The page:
Later that day, when the convoy was attacked by German bombers, Empire Lawrence was able to fly off her Sea Hurricane and shoot down two of the enemy. The Sea Hurricane, however, ditched into the sea and the pilot had to be plucked from the water by a rescue ship.

This single aircraft constituted the convoy’s entire airborne defence, and the next day three enemy bombers dived on Empire Lawrence. Their bombs exploded in No 2 hold, causing her cargo of ammunition to go up and turning the ship into a gigantic fireball. Grenfell recalled: “I flew through the air surrounded by large chunks of steel, one that looked like the ship’s funnel, hitting the water and going down very deep, and when I opened my eyes, I found myself faced with a swirling black turmoil instead of the green sea I had expected. With my lungs close to bursting, I prayed, even argued with my Maker. Something was hanging on my right arm. I gave a heave, and brought to the surface the body of someone impossible to recognise. A piece of metal, still there, had almost halved his head in two.”

The survivors of Empire Lawrence were landed in Murmansk, where they were left on the quayside, cold and hungry, until the next morning. They were then taken to a Russian camp where they lived on a diet of tea and pork fat. Grenfell’s wounds were slight: cuts and bruises, and incipient frostbite in his lower legs. He was repatriated in the destroyer Hussar.

William Edward Grenfell was born at Peterhead in Scotland on January 17 1920 and educated at Montrose Academy, Angus, and the Prince of Wales Sea Training School at Limehouse , which trained deck ratings for the Merchant Navy.

On the outbreak of war he joined the Royal Navy as a torpedoman, trained as an electrician, and was sent to sea, first in the cruiser Edinburgh and then in Empire Lawrence, in which his role was to operate and maintain the ship’s radio direction-finding equipment (or RDF, as radar was then known).

Post-war, Grenfell was commissioned into the Navy’s newly formed electrical branch, and after serving as assistant British naval attaché in Bonn (1961-65) he lived in Germany for 15 years, at first running an import-export business. After being seriously injured in a car accident, he rebuilt his life working as a gardener and later as a tour guide.

Apart from his tot of rum, Grenfell’s bravery in May 1942 was never formally acknowledged, and his treatment rankled. When the Russian government began to award medals on the 40th, 50th and 60th anniversaries of the Great Patriotic War, with special reference to service in the defence of the Soviet Arctic, and it began to invite survivors to commemorative events in Archangel and Murmansk, Grenfell’s sense of injustice increased. In his retirement he began a campaign for participants in the Arctic convoys to be awarded a medal.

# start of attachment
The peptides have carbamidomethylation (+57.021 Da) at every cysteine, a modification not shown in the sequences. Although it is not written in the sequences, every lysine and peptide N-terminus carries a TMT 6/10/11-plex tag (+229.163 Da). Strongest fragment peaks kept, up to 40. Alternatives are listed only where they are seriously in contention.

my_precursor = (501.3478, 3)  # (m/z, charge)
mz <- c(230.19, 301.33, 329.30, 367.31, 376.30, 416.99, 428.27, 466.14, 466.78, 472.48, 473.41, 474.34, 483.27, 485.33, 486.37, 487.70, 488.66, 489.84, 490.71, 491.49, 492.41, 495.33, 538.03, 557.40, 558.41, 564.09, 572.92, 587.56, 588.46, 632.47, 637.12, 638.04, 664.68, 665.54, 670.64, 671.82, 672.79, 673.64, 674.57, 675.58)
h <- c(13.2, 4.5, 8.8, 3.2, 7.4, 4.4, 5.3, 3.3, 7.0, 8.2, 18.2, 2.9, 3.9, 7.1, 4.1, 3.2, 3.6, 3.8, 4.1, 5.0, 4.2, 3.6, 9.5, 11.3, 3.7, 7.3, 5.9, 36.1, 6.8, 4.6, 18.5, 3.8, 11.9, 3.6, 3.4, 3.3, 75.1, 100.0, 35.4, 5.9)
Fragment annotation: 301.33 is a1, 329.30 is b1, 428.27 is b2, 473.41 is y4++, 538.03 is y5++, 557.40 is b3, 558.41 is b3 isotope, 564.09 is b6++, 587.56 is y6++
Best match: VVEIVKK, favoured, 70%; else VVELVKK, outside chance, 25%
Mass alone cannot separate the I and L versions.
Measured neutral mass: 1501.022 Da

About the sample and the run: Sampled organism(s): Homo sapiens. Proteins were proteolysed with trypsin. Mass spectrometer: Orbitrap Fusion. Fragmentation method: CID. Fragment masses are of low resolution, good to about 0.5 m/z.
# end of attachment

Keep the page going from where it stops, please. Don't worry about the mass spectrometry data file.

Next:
Successive British governments resisted the argument that the Russian convoys were a distinct campaign, although naval historians recognised that the struggle in the Barents Sea, more than 800 miles from the Atlantic proper, was very definitely a separate affair from the Battle of the Atlantic.

When, in 2006, the Blair government offered a lapel badge, it was dismissed as being “like something you find at the bottom of a cornflakes packet”. Grenfell went further: “We are disgusted, absolutely disgusted. Mr Blair effectively told us we were a great bunch of fellows but there was a limit to what he could do and we would have to be happy with a badge. I am not satisfied. The only way that a campaign, especially one as dreadful as the Arctic one, goes down in history is by a medal. A badge means nothing.”

Then, in December 2012, Grenfell heard that he had won his fight. By March this year, however, he was too ill to travel to the official award ceremony in Downing Street. He was presented with his medal by the Chief of the Defence Staff, General Sir David Richards, at the Lord Mayor’s parlour in Portsmouth.

Grenfell also received a personal letter from the Prime Minister, and he thanked the PM by acknowledging the part he had played in achieving success for the veterans: “He always supported our claim but was hampered by civil service bureaucracy just as I was,” said Grenfell. “I’m just sad that so many of my colleagues are no longer with us to receive their medals.”

Eddie Grenfell married first, in 1942 (dissolved 1967), Beryl Hodgkins; he married secondly, in 1968 (dissolved 1974), Irene Haneberg. He is survived by two daughters of his first marriage.

Cdr Eddie Grenfell, born January 17 1920, died June 28 2013